At enrollment and each visit thereafter, women reported past week intake of cups (8 oz) of caffeinated coffee, cups (8 oz) of caffeinated tea, cans (12 oz) or bottles (16 oz) of soda with caffeine (eg, Coke, Pepsi, Dr Pepper, Mountain Dew), and cans (12 oz) or bottles (16 oz) of energy drinks with caffeine (eg, Red Bull, Amp). Participants who reported drinking less than one serving (eg, cup, can, or bottle) per day were classified as drinking half a serving. Total daily caffeine was estimated by multiplying servings of each beverage by estimated caffeine content (coffee, 96 mg per 8oz; tea, 48 mg per 8oz; soda, 40 mg per 12 oz; energy drink, 108 mg per 12 oz) and summing across beverages.19
Concentrations of caffeine and paraxanthine were measured in plasma collected at 10 to 13 weeks’ gestation by a hybrid solid-phase extraction, and quantification of caffeine was performed on an ABSCIEX 5500 (Applied Biosystems).20 Caffeine and paraxanthine detection limits were 0.55 ng/mL and 0.72 ng/mL and limits of quantification were 1.85 ng/mL and 2.39 ng/mL, respectively. Machine observed values were used if values were below limits of detection or quantification to minimize bias.21,22 Total methylxanthine concentrations were estimated as the sum of caffeine and paraxanthine.
Primary outcomes were clinical diagnoses of GDM, gestational hypertension, preeclampsia, glucose (from glucose challenge test [GCT]), and blood pressure extracted from medical records.23 All women received routine prenatal care. The majority of women (90%) were screened for GDM using a 2-step process with 50-g GCT (median 27 weeks) and 100-g oral glucose tolerance test (OGTT), as necessary. Women were classified with GDM based on OGTT results using Carpenter-Coustan criteria (ie, at least 2 elevated plasma glucose values: fasting, 95 mg/dL; 1-hour, 180 mg/dL; 2-hour, 155 mg/dL; 3-hour, 140 mg/dL; to convert glucose to millimoles per liter, multiply by 0.0555), and/or receipt of GDM medications.24,25 Impaired glucose tolerance (IGT) was defined as a 2-hour OGTT plasma glucose concentration between 140 mg/dL to 199 mg/dL, but not meeting criteria for GDM.25
Secondary outcomes included the following plasma fasting cardiometabolic biomarkers measured at 16 to 22 weeks: C-reactive protein, glucose, insulin, C-peptide, high-density lipoproteins (HDL), total cholesterol, triglycerides, low-density lipoproteins (LDL), and HbA1c (eTable 1 in the Supplement). Homeostatic model assessment for insulin resistance (HOMA-IR) was calculated as: Insulin[mg/dL]×Glucose[mg/dL])/405.26,27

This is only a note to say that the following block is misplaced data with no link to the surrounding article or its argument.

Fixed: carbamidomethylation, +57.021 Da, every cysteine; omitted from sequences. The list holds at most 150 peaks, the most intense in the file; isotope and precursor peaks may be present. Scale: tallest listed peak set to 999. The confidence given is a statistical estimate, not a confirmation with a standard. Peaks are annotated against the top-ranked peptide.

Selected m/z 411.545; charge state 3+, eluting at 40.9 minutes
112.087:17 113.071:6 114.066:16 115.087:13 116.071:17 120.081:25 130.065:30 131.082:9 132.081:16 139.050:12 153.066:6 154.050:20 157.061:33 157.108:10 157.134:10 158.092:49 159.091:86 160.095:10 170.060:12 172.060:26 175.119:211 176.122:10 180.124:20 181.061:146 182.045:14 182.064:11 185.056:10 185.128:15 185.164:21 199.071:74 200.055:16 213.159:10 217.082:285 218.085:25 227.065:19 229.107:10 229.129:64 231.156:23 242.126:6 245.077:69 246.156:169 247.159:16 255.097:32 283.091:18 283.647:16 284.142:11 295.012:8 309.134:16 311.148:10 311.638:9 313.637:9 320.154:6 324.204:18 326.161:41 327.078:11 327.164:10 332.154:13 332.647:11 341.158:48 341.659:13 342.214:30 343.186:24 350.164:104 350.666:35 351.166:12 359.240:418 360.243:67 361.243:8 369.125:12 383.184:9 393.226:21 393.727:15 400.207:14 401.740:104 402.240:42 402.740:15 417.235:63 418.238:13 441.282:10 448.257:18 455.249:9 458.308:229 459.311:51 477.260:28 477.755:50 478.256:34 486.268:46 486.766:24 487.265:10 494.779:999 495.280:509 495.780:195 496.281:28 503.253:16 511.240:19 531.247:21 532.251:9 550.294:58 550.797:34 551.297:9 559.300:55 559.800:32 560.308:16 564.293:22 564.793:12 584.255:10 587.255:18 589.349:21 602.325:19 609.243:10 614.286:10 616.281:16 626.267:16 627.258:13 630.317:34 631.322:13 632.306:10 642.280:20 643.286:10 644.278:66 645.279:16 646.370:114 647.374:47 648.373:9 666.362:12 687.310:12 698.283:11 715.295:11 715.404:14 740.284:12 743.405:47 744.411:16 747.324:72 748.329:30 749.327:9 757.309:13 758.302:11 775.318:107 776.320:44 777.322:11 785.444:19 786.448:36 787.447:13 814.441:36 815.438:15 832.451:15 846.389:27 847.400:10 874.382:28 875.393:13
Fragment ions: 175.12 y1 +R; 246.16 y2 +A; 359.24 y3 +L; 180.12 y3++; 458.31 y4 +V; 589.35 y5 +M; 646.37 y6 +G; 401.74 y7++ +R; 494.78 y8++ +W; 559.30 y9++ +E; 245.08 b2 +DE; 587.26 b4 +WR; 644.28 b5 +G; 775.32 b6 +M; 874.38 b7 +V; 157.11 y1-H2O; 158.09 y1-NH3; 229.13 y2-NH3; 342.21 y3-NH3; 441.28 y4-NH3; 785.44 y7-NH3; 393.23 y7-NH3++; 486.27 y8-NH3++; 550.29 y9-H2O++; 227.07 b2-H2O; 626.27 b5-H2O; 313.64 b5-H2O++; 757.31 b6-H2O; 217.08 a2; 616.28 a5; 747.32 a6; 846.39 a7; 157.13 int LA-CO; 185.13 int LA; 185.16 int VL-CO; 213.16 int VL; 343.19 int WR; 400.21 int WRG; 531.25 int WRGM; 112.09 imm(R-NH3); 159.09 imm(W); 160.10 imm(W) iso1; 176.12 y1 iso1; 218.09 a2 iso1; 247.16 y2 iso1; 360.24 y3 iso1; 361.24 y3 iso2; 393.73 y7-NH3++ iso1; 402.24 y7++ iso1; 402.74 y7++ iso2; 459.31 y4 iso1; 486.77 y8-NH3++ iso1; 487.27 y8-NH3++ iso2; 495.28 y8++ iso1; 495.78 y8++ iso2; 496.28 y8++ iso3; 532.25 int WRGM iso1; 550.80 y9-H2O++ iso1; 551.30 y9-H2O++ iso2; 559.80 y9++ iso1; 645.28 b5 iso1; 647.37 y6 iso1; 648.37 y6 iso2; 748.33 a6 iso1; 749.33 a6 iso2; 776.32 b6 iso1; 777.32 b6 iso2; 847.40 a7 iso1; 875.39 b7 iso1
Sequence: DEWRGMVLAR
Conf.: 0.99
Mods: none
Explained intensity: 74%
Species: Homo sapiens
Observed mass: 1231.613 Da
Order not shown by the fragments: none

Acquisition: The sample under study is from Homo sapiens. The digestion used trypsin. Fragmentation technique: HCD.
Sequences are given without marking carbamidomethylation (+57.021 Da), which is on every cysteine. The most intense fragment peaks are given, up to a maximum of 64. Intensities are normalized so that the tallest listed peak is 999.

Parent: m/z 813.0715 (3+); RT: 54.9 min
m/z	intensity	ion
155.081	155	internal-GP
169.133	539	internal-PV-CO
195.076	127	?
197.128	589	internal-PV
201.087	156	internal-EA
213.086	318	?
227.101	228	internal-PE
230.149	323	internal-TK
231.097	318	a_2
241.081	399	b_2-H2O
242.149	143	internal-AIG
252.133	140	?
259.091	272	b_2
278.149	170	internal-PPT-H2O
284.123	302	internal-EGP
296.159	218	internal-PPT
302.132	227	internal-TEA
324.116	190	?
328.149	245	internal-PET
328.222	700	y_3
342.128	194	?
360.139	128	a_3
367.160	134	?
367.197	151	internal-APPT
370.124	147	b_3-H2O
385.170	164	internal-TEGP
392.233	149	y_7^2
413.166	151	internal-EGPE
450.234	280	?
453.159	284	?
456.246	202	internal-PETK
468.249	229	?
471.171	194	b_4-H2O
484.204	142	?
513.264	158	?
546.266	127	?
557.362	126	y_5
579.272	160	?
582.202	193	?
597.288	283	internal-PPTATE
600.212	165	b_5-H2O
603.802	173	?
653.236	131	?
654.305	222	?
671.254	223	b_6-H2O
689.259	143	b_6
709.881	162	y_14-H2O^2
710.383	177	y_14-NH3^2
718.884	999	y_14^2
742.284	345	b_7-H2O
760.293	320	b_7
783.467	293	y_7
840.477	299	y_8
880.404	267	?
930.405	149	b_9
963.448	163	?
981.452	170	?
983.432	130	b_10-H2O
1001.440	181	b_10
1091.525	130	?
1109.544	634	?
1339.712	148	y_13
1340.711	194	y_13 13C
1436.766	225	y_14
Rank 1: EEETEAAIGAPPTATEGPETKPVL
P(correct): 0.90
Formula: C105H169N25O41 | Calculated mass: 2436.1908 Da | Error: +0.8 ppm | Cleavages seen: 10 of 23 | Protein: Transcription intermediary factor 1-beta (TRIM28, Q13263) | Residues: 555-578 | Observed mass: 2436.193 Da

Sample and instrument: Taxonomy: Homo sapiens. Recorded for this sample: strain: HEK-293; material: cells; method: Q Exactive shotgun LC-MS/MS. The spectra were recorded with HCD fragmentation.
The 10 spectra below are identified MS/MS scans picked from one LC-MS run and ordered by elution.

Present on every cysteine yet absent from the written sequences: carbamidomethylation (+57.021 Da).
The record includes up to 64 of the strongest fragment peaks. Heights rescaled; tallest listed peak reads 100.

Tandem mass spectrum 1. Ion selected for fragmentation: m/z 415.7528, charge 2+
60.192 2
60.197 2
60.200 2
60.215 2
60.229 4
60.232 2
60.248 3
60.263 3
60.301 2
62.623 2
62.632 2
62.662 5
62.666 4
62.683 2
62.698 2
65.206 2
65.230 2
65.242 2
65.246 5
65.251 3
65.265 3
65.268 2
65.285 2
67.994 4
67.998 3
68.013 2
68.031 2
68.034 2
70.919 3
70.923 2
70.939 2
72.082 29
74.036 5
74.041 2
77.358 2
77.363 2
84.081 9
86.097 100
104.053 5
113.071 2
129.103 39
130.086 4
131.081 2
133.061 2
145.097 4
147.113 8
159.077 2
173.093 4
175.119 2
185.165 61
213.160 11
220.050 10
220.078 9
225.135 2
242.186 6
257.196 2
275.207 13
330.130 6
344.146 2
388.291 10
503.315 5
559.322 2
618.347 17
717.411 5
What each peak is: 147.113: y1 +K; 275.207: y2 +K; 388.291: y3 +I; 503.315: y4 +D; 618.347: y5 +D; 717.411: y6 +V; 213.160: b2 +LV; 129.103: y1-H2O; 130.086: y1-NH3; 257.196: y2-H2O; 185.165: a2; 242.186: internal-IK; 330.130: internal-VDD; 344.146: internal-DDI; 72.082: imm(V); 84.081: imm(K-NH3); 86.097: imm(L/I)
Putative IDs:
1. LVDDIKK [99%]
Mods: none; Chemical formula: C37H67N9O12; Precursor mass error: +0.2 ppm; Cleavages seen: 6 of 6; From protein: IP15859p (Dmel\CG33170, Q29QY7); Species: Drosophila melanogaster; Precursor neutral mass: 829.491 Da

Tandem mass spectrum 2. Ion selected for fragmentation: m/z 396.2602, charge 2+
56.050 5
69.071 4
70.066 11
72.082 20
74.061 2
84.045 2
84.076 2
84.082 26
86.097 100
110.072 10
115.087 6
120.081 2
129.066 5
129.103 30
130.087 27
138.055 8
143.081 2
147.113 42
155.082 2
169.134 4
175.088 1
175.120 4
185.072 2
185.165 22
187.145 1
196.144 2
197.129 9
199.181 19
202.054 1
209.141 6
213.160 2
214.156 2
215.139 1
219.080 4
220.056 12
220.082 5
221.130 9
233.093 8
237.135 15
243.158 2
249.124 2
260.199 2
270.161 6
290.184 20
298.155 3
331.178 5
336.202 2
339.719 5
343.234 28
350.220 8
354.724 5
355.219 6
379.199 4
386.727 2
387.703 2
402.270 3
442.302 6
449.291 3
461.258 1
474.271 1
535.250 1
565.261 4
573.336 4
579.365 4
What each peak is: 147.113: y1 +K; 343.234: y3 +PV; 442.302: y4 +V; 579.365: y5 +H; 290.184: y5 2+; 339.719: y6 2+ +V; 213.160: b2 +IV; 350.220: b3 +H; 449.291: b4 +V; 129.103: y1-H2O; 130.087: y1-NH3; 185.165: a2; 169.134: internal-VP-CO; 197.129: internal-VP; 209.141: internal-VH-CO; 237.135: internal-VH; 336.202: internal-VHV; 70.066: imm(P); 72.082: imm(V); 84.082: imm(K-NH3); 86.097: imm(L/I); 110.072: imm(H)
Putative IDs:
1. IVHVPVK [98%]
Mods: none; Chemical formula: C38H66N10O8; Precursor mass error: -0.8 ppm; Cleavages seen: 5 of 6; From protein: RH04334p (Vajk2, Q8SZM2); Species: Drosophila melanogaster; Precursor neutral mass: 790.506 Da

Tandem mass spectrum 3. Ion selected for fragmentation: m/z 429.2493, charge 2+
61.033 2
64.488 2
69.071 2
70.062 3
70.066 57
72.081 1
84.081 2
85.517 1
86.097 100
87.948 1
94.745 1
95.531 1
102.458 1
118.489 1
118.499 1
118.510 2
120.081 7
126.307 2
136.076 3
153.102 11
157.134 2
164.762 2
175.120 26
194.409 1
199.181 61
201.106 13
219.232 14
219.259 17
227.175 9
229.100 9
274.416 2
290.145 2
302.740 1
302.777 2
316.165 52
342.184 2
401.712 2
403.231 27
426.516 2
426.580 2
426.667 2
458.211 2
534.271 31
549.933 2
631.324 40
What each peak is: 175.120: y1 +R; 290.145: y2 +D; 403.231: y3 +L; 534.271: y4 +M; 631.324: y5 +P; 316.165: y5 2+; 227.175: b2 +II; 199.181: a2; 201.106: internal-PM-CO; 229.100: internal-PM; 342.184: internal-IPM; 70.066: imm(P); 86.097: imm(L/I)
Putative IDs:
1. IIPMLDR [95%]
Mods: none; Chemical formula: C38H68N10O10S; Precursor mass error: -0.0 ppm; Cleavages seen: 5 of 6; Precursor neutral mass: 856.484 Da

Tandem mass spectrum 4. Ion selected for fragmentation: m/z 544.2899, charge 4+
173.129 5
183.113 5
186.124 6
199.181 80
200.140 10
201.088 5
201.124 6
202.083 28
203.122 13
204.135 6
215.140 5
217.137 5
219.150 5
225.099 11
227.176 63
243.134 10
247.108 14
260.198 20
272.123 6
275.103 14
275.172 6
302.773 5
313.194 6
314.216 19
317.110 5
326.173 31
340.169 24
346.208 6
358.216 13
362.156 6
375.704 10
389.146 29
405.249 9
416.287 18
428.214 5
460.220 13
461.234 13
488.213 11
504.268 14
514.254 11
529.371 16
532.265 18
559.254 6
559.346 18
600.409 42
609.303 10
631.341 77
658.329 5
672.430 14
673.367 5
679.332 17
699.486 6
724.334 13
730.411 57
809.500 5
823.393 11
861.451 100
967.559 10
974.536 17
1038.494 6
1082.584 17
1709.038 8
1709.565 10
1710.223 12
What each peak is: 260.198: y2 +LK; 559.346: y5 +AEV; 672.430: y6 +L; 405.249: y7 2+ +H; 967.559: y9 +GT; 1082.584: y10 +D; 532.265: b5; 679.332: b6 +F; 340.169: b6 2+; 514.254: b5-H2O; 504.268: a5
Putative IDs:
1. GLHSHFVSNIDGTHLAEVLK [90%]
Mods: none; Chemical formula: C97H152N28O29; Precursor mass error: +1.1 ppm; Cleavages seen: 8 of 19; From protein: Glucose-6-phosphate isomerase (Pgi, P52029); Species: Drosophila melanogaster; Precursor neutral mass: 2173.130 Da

Accurate gestational dating by last menstrual period was confirmed by ultrasonography at enrollment. At enrollment, women self-reported their medical history and sociodemographics. Prepregnancy BMI was calculated from the measured enrollment height and self-reported prepregnancy weight. A family history of diabetes was classified if a woman’s parents or siblings had diabetes. Moderate and vigorous physical activity (metabolic hr/wk) was estimated at enrollment (ie, prior year activity) and at each visit thereafter (ie, activity since prior visit).28 Past month perceived stress was estimated at enrollment and each visit using the Perceived Stress Scale.29 Habitual dietary intake over past 3 months (ie, periconception and first trimester) was assessed at enrollment using a food frequency questionnaire.30 Dietary quality was assessed using the Healthy Eating Index (HEI)-2010 total score.31 Plasma cotinine was measured using ultraperformance liquid chromatography coupled with electrospray triple-quadrupole tandem mass spectrometry.
Caffeinated beverage intake was assessed as categories (ie, 0, 1-100, 101-200, more than 200 mg/d) and per 50 mg/d. Plasma caffeine, paraxanthine, and their sum were assessed as quartiles and per 100 μg/L. Participant characteristics were compared by caffeinated beverage intake at enrollment using analysis of variance or χ2 tests as applicable.
Prospective associations between caffeine and GDM risk were estimated using Poisson regression with robust error variance32; associations with continuous glucose were estimated using linear regression. For gestational hypertension and preeclampsia, multilevel outcomes necessitated that associations were estimated using multinomial logistic regression. Because gestational hypertension and preeclampsia were relatively rare (ie, less than 4%), odds ratios should approximate risk ratios.33 Only caffeinated beverage intake reported at 10 to 13 weeks and 16 to 22 weeks were used to ensure that analyses were prospective and exposures were measured before a diagnosis of GDM, gestational hypertension, or preeclampsia. Caffeine and paraxanthine were summed as an indicator of total consumption and examined individually to assess for differences in associations by the metabolites themselves.34